It’s important to periodically review the classification of jobs in your company to ensure they comply with federal law. Roles in businesses sometimes change and failure to correctly classify a position can be an expensive error.
The U.S. Department of Labor investigated two companies, for example, and found violations that resulted in hefty damages in 2021. The companies are:
- Holland Services, with oil and energy services operations in Washington, Pennsylvania, which misclassified 700 employees from 2012 to 2019 and failed to pay overtime. The company owed $43,276,638 for back wages and damages.
- Servant’s Quest, a home health care business providing services in Tennessee, which misclassified 50 workers as independent contractors and was ordered to pay $358,675 in back wages for overtime violations.
In 2019, 10 truck drivers who haul cargo at ports in Los Angeles and Long Beach, California, were awarded nearly $1.3 million for lost wages by the California Labor commissioner because they were misclassified as independent contractors.
The misclassification of employees as independent contractors causes a loss of wages and benefits those workers are entitled to under the law.
Misclassification of jobs can affect your company by resulting in lawsuits and having a financial effect through fines, the loss of the business, and employees who don’t want to work there, thus damaging the company’s reputation in the industry by no longer being the employer of choice.
Independent contractors vs. employees
Independent contractors have control over their work and are responsible for paying self-employment and income taxes. Employees have the right to minimum wage and other protections under the law. Employers withhold taxes from their pay. Employers must comply with state laws and the Federal Fair Labor Standards Act (FLSA).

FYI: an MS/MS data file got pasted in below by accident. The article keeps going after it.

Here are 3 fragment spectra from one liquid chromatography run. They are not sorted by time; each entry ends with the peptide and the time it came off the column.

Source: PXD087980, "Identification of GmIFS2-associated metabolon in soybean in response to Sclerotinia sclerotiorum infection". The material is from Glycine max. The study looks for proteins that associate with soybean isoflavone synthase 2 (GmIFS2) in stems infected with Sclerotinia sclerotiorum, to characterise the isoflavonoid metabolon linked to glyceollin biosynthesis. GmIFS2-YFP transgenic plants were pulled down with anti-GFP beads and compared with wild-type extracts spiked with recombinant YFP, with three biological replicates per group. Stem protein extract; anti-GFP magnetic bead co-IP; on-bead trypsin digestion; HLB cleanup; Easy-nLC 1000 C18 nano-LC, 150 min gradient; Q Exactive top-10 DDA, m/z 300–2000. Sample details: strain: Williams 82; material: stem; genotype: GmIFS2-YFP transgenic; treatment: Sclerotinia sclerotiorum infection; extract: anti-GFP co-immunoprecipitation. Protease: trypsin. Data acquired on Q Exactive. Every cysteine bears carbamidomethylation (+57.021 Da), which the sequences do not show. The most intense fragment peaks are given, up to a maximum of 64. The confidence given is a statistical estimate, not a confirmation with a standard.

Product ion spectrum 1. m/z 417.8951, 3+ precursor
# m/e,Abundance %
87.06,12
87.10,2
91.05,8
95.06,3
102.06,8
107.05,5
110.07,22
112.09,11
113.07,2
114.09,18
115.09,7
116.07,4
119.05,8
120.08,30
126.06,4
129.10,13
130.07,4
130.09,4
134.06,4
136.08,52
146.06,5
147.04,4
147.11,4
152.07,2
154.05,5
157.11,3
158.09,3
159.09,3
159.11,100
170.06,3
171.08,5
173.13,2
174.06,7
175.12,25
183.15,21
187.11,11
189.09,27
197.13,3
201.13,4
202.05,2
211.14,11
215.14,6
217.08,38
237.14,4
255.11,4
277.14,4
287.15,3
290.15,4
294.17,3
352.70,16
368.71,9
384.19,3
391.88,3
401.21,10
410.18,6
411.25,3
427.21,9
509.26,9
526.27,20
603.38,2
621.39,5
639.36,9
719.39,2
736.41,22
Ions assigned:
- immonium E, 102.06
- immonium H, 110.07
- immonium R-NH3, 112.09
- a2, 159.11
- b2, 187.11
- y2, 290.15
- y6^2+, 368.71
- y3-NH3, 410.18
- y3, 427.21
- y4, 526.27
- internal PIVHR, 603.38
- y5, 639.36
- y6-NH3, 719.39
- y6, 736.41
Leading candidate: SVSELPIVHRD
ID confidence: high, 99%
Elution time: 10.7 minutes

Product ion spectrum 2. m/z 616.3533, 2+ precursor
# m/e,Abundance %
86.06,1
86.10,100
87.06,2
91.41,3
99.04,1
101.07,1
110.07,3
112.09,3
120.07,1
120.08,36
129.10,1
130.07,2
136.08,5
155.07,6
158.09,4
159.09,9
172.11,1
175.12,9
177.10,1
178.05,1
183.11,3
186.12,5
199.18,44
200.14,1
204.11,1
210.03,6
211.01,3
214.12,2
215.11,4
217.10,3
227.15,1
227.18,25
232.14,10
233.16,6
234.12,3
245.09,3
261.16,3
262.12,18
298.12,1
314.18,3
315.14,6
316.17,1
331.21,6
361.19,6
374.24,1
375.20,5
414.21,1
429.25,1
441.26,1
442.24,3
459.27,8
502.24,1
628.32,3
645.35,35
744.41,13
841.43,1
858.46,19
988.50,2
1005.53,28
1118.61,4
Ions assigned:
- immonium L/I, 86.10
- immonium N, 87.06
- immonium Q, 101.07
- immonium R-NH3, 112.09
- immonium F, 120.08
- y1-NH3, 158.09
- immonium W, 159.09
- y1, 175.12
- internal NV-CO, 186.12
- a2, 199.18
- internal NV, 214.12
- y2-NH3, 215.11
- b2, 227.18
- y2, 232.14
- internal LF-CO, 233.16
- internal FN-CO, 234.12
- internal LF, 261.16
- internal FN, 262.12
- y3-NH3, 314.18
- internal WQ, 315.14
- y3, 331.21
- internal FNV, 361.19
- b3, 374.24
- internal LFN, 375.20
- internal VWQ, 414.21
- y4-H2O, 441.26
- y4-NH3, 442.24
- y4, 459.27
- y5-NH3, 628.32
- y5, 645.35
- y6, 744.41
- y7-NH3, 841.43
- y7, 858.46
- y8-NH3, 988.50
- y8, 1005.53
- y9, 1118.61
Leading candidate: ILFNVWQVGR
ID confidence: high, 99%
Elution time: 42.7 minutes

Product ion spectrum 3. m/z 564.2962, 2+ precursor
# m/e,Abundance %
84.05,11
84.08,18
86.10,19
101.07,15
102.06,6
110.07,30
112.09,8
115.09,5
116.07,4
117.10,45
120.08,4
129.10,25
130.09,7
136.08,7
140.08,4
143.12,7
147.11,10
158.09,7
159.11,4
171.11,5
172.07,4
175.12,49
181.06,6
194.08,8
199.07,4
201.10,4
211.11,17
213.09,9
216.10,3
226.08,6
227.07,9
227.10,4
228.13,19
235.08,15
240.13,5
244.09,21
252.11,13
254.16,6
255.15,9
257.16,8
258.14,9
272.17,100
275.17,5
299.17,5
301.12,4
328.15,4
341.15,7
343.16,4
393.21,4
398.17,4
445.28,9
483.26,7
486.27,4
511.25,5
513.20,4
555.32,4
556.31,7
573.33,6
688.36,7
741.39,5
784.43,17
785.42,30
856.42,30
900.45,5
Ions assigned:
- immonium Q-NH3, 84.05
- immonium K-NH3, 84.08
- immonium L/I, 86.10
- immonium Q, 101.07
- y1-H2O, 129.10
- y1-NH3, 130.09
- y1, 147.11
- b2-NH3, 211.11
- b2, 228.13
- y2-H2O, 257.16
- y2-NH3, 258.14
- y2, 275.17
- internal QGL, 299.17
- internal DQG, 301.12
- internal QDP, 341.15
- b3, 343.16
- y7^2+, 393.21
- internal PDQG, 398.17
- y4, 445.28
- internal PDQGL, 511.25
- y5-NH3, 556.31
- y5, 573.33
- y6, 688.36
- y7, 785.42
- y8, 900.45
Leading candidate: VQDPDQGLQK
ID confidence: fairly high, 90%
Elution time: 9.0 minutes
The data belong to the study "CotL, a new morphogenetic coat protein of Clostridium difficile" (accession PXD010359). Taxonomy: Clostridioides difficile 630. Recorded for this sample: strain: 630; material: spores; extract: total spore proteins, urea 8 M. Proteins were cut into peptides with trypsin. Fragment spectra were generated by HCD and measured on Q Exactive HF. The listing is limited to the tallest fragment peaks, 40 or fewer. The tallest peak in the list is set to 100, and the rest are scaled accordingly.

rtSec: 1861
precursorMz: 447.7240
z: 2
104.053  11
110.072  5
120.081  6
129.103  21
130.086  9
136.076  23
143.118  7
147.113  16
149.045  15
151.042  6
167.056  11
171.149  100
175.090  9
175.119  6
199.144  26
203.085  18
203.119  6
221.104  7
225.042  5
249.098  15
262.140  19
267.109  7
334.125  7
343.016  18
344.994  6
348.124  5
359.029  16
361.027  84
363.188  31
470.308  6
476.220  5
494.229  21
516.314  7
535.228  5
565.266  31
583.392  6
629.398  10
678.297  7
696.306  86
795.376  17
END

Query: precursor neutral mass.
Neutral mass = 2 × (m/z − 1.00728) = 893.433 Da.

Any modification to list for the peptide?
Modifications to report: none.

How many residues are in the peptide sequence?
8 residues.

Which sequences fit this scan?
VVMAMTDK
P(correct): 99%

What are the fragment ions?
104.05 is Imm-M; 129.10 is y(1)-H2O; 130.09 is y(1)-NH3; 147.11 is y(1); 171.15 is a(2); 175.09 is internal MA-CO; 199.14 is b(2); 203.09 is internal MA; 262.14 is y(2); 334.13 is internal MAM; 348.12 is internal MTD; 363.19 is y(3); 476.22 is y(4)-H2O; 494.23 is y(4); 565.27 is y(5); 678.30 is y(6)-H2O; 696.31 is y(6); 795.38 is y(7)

Jobs can be misclassified not only as independent contractors instead of employees, but also as exempt instead of nonexempt.
Exempt employees usually work in professional, administrative or executive roles and are paid a salary. They are not entitled to overtime pay. Nonexempt employees may be paid hourly and are entitled to overtime pay.
I recommend doing a review of your organization’s jobs every couple of years, depending on the size of your company.
In one company in which I worked, there was a corporate review of administrative assistants, which led to a review of all administrative positions. Some of the roles were changed from exempt to nonexempt, which meant those employees were then entitled to overtime pay.
You must be sure job descriptions include:
- The correct classification.
- Compensation as required by some states.
- Day-to-day tasks and responsibilities.
- The skill level needed to do the job.
- The education level, college degree or certification required.
- The years of experience or hands-on expertise required.
- Any physical requirements needed to do the job.
You’ll want to make job postings available to the public through such employment websites as Indeed or your company website.
The nonexempt classification can include overtime pay for working more than eight hours a day or 40 hours a week, holiday pay for working holidays and additional pay for working Sundays.
If overtime work is required to finish the workweek, your employee should seek approval in advance. In one of my corporate Human Resource positions, an employee was regularly working overtime without asking for permission. We had to have a conversation with her because we didn’t want to pay overtime for administrative roles.
As always, communication with your employees is imperative. It’s a good idea to instruct new employees how to fill out a time card during orientation.
If you’re creating a new position or changing an existing job, Human Resource professionals have access to resources that can help ascertain whether the job should be exempt or nonexempt. Be sure to also check the U.S. Department of Labor website. You want to be sure you pay your employees correctly. If you need help with the exemption test, contact me at email@example.com. Employment lawyers also are a good source of information about job classification.